Labor Woes Grip Garment Exports

Laos is struggling to hire factory workers to meet growing demand for its garment industry.
2012-11-15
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Laos’ Industry and Commerce Minister Nam Viyaketh (L) receives his country’s name plate from WTO Director General Pascal Lamy in Geneva, Oct. 26, 2012.
Photo courtesy of the WTO

Updated at 12:46 p.m. EST on 11-26-2012

A labor shortage in Laos’ garment sector may prevent the country from meeting its goal of nearly tripling clothing exports by 2015, an industry source said, and the problem is unlikely to be resolved soon.

Garments are the single biggest manufactured export in Laos, but according to an official from the country’s Garment Industry Association, the sector will need to double its workforce to at least 60,000 to meet the target of U.S. $500 million in exports in three years.

The export market for garments in Laos currently draws an estimated U.S. $100-200 million annually, said the official, who spoke to RFA’s Lao service on condition of anonymity.

As of 2011, the official said, Laos was home to around 110 garment factories which employ around 30,000 workers. Fifty of the factories were export-oriented and, in the first six months of 2012, shipped products worth more than U.S. $85 million.

The Garment Industry Association plans to secure more investment from the Lao government for additional factories to meet growing demand, but export volume will be restricted by labor constraints.

He called the labor shortage a “chronic issue that is hard to solve and will continue.”

Seasonal labor is one of the reasons factories are unable to maintain a steady supply of workers, he said, with rural workers returning to their fields for planting and harvesting crops.

He also cited a lack of skilled workers in Laos, which has forced companies in the garment industry to increase job training and to import labor from neighboring countries. But despite these efforts, the number of workers is still not meeting demand.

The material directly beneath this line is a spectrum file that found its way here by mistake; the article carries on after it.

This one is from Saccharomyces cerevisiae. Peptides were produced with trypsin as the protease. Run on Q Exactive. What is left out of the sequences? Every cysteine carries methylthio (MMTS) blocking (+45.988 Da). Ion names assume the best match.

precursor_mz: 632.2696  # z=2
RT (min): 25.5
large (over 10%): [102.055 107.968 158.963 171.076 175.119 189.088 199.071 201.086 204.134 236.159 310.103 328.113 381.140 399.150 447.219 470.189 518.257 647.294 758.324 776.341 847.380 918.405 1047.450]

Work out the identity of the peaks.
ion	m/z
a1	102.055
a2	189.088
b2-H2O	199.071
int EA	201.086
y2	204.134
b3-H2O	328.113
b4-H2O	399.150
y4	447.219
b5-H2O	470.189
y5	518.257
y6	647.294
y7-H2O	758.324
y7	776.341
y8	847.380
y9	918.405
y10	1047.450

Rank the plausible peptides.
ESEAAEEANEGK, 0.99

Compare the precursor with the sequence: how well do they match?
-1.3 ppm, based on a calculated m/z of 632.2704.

A government official, who also spoke to RFA’s Lao service on condition of anonymity, said that the number of garment factories in the country is increasing too rapidly to hire sufficient workers.

He said that the industry needs to hire at least 12,500 workers a year but has only been able to recruit 4,000-5,000 this year, largely because Laotians are attracted to more lucrative jobs across the border in Thailand.

“Laos does not have efficient measures to prevent them from going to Thailand,” he said.

“It’s so convenient to go to Thailand—whoever has a passport or a border pass can go.”

The Lao garment industry has trained around 100,000 workers over the past 20 years, the official said, but has only maintained a workforce of around 30,000.

Growing sector

The World Trade Organization’s recent approval of Laos’ membership is expected to help the landlocked communist nation of 6.5 million people grow its garment sector, officials say. Following approval by the Laotian parliament, the country should officially join the WTO in early 2013.

According to the ASEAN Federation of Textile Industries (AFTEX), a grouping of textile and garment associations of the 10-member Association of Southeast Asian Nations (ASEAN), garment exports in Laos peaked at U.S. $189 million in 2008, with the bulk going to the European Union and the U.S.

Exports dropped significantly as the global economic crisis dampened demand, but have now begun to rebound, according to the Garment Industry Association.

The country’s main garment buyers are Germany and France, but the association said that Lao factories are now looking to branch out to Asian markets as well, where demand is now on the rise.

Many producers have turned to Laos from China to secure their garments because of lower labor costs, which has exacerbated the labor shortage problem, it said.

But association officials have also said that many Lao workers prefer not to work in the garment industry because the pay cannot keep pace with inflation in the country.

The average garment worker earns around 630,000 kip (U.S. $79) per month—the national minimum wage in Laos—working six days a week.

The Garment Industry Association says factories have been unable to increase wages for workers lest product prices rise, lessening the advantage of Lao garments in the global arena.

Reported by RFA’s Lao service. Translated by Bounchanh Mouangkham. Written in English by Joshua Lipes.

CORRECTION: An earlier version of this story indicated that the Lao garment industry has trained around 300,000 workers over the past 20 years and that the average garment worker earns slightly more than the national minimum wage in Laos.